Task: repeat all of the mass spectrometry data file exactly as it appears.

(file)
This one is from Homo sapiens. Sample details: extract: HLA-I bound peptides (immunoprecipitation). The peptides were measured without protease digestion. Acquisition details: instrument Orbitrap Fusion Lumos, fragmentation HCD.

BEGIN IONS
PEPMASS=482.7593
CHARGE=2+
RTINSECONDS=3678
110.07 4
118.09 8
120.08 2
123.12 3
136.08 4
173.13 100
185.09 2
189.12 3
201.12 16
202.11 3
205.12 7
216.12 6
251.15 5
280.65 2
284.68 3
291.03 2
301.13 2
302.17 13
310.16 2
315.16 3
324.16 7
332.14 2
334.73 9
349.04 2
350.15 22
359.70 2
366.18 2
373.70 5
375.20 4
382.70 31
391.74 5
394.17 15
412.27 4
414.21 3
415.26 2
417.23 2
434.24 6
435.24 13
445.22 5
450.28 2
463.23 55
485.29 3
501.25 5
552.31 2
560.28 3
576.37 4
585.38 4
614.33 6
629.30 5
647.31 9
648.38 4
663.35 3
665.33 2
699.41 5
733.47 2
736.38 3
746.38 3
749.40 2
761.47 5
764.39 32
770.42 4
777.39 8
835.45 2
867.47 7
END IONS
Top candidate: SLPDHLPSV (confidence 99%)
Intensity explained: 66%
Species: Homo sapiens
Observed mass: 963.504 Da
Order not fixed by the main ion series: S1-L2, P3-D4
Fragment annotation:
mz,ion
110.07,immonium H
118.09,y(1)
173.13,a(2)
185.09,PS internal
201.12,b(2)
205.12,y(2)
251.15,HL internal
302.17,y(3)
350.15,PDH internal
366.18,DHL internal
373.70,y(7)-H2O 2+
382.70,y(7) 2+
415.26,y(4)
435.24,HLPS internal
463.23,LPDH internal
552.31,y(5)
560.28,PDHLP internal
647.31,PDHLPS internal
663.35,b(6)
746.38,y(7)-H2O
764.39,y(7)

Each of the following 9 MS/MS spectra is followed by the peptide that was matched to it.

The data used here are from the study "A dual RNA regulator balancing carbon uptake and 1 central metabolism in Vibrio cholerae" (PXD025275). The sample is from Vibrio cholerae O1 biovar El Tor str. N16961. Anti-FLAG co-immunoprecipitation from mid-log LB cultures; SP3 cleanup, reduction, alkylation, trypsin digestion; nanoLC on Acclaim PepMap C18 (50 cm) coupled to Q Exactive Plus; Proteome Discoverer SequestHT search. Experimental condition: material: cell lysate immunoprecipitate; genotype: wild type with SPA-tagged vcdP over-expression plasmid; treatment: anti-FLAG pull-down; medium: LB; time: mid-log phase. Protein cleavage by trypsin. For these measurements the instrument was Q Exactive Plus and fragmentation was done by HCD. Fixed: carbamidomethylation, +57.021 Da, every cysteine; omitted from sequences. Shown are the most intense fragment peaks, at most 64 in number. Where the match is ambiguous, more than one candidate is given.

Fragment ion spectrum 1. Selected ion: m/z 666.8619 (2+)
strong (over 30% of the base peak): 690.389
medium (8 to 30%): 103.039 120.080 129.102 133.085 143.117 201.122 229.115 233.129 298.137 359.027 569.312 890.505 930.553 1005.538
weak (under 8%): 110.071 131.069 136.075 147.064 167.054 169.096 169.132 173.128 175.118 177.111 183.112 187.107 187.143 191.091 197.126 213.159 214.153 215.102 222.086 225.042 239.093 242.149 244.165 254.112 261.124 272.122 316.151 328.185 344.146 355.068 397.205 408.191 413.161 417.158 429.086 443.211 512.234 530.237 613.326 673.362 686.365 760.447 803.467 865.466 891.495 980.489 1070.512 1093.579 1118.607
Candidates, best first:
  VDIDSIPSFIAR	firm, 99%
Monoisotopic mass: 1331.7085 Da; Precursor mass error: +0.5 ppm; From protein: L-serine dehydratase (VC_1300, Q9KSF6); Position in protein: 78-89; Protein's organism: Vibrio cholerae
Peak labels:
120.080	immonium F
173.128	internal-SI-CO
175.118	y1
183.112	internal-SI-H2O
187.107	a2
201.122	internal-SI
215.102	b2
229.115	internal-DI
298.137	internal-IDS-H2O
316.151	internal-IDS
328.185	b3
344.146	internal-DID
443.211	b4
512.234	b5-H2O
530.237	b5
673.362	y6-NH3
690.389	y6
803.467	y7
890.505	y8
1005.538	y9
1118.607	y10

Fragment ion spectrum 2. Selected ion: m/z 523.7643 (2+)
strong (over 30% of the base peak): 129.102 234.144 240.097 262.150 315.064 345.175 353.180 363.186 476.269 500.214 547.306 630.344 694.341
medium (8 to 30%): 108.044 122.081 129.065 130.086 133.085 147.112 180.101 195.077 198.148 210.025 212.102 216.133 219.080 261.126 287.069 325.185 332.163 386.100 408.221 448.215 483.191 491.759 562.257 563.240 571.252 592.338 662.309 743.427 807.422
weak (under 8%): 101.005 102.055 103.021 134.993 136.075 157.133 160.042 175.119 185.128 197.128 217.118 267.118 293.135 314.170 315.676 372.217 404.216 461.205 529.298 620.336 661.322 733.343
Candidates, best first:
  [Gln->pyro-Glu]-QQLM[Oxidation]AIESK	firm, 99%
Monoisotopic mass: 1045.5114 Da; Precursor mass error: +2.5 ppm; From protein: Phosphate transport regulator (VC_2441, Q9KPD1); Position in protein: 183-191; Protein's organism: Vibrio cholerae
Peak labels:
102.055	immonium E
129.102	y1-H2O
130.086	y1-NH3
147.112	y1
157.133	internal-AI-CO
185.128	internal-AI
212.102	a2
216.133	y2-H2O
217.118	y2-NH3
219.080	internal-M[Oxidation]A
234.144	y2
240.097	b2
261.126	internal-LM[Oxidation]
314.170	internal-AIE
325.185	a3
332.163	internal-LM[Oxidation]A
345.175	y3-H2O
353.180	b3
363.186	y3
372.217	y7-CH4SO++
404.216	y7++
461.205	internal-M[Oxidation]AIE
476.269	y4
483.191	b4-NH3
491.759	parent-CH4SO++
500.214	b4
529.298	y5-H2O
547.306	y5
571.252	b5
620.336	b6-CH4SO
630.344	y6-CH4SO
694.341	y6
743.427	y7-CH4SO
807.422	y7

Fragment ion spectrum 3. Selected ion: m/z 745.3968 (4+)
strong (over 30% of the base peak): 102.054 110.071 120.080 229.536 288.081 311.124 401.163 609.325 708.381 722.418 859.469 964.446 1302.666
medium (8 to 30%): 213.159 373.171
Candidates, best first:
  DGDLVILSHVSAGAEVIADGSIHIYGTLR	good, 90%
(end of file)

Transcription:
This one is from Homo sapiens. Sample details: extract: HLA-I bound peptides (immunoprecipitation). The peptides were measured without protease digestion. Acquisition details: instrument Orbitrap Fusion Lumos, fragmentation HCD.

BEGIN IONS
PEPMASS=482.7593
CHARGE=2+
RTINSECONDS=3678
110.07 4
118.09 8
120.08 2
123.12 3
136.08 4
173.13 100
185.09 2
189.12 3
201.12 16
202.11 3
205.12 7
216.12 6
251.15 5
280.65 2
284.68 3
291.03 2
301.13 2
302.17 13
310.16 2
315.16 3
324.16 7
332.14 2
334.73 9
349.04 2
350.15 22
359.70 2
366.18 2
373.70 5
375.20 4
382.70 31
391.74 5
394.17 15
412.27 4
414.21 3
415.26 2
417.23 2
434.24 6
435.24 13
445.22 5
450.28 2
463.23 55
485.29 3
501.25 5
552.31 2
560.28 3
576.37 4
585.38 4
614.33 6
629.30 5
647.31 9
648.38 4
663.35 3
665.33 2
699.41 5
733.47 2
736.38 3
746.38 3
749.40 2
761.47 5
764.39 32
770.42 4
777.39 8
835.45 2
867.47 7
END IONS
Top candidate: SLPDHLPSV (confidence 99%)
Intensity explained: 66%
Species: Homo sapiens
Observed mass: 963.504 Da
Order not fixed by the main ion series: S1-L2, P3-D4
Fragment annotation:
mz,ion
110.07,immonium H
118.09,y(1)
173.13,a(2)
185.09,PS internal
201.12,b(2)
205.12,y(2)
251.15,HL internal
302.17,y(3)
350.15,PDH internal
366.18,DHL internal
373.70,y(7)-H2O 2+
382.70,y(7) 2+
415.26,y(4)
435.24,HLPS internal
463.23,LPDH internal
552.31,y(5)
560.28,PDHLP internal
647.31,PDHLPS internal
663.35,b(6)
746.38,y(7)-H2O
764.39,y(7)

Each of the following 9 MS/MS spectra is followed by the peptide that was matched to it.

The data used here are from the study "A dual RNA regulator balancing carbon uptake and 1 central metabolism in Vibrio cholerae" (PXD025275). The sample is from Vibrio cholerae O1 biovar El Tor str. N16961. Anti-FLAG co-immunoprecipitation from mid-log LB cultures; SP3 cleanup, reduction, alkylation, trypsin digestion; nanoLC on Acclaim PepMap C18 (50 cm) coupled to Q Exactive Plus; Proteome Discoverer SequestHT search. Experimental condition: material: cell lysate immunoprecipitate; genotype: wild type with SPA-tagged vcdP over-expression plasmid; treatment: anti-FLAG pull-down; medium: LB; time: mid-log phase. Protein cleavage by trypsin. For these measurements the instrument was Q Exactive Plus and fragmentation was done by HCD. Fixed: carbamidomethylation, +57.021 Da, every cysteine; omitted from sequences. Shown are the most intense fragment peaks, at most 64 in number. Where the match is ambiguous, more than one candidate is given.

Fragment ion spectrum 1. Selected ion: m/z 666.8619 (2+)
strong (over 30% of the base peak): 690.389
medium (8 to 30%): 103.039 120.080 129.102 133.085 143.117 201.122 229.115 233.129 298.137 359.027 569.312 890.505 930.553 1005.538
weak (under 8%): 110.071 131.069 136.075 147.064 167.054 169.096 169.132 173.128 175.118 177.111 183.112 187.107 187.143 191.091 197.126 213.159 214.153 215.102 222.086 225.042 239.093 242.149 244.165 254.112 261.124 272.122 316.151 328.185 344.146 355.068 397.205 408.191 413.161 417.158 429.086 443.211 512.234 530.237 613.326 673.362 686.365 760.447 803.467 865.466 891.495 980.489 1070.512 1093.579 1118.607
Candidates, best first:
  VDIDSIPSFIAR	firm, 99%
Monoisotopic mass: 1331.7085 Da; Precursor mass error: +0.5 ppm; From protein: L-serine dehydratase (VC_1300, Q9KSF6); Position in protein: 78-89; Protein's organism: Vibrio cholerae
Peak labels:
120.080	immonium F
173.128	internal-SI-CO
175.118	y1
183.112	internal-SI-H2O
187.107	a2
201.122	internal-SI
215.102	b2
229.115	internal-DI
298.137	internal-IDS-H2O
316.151	internal-IDS
328.185	b3
344.146	internal-DID
443.211	b4
512.234	b5-H2O
530.237	b5
673.362	y6-NH3
690.389	y6
803.467	y7
890.505	y8
1005.538	y9
1118.607	y10

Fragment ion spectrum 2. Selected ion: m/z 523.7643 (2+)
strong (over 30% of the base peak): 129.102 234.144 240.097 262.150 315.064 345.175 353.180 363.186 476.269 500.214 547.306 630.344 694.341
medium (8 to 30%): 108.044 122.081 129.065 130.086 133.085 147.112 180.101 195.077 198.148 210.025 212.102 216.133 219.080 261.126 287.069 325.185 332.163 386.100 408.221 448.215 483.191 491.759 562.257 563.240 571.252 592.338 662.309 743.427 807.422
weak (under 8%): 101.005 102.055 103.021 134.993 136.075 157.133 160.042 175.119 185.128 197.128 217.118 267.118 293.135 314.170 315.676 372.217 404.216 461.205 529.298 620.336 661.322 733.343
Candidates, best first:
  [Gln->pyro-Glu]-QQLM[Oxidation]AIESK	firm, 99%
Monoisotopic mass: 1045.5114 Da; Precursor mass error: +2.5 ppm; From protein: Phosphate transport regulator (VC_2441, Q9KPD1); Position in protein: 183-191; Protein's organism: Vibrio cholerae
Peak labels:
102.055	immonium E
129.102	y1-H2O
130.086	y1-NH3
147.112	y1
157.133	internal-AI-CO
185.128	internal-AI
212.102	a2
216.133	y2-H2O
217.118	y2-NH3
219.080	internal-M[Oxidation]A
234.144	y2
240.097	b2
261.126	internal-LM[Oxidation]
314.170	internal-AIE
325.185	a3
332.163	internal-LM[Oxidation]A
345.175	y3-H2O
353.180	b3
363.186	y3
372.217	y7-CH4SO++
404.216	y7++
461.205	internal-M[Oxidation]AIE
476.269	y4
483.191	b4-NH3
491.759	parent-CH4SO++
500.214	b4
529.298	y5-H2O
547.306	y5
571.252	b5
620.336	b6-CH4SO
630.344	y6-CH4SO
694.341	y6
743.427	y7-CH4SO
807.422	y7

Fragment ion spectrum 3. Selected ion: m/z 745.3968 (4+)
strong (over 30% of the base peak): 102.054 110.071 120.080 229.536 288.081 311.124 401.163 609.325 708.381 722.418 859.469 964.446 1302.666
medium (8 to 30%): 213.159 373.171
Candidates, best first:
  DGDLVILSHVSAGAEVIADGSIHIYGTLR	good, 90%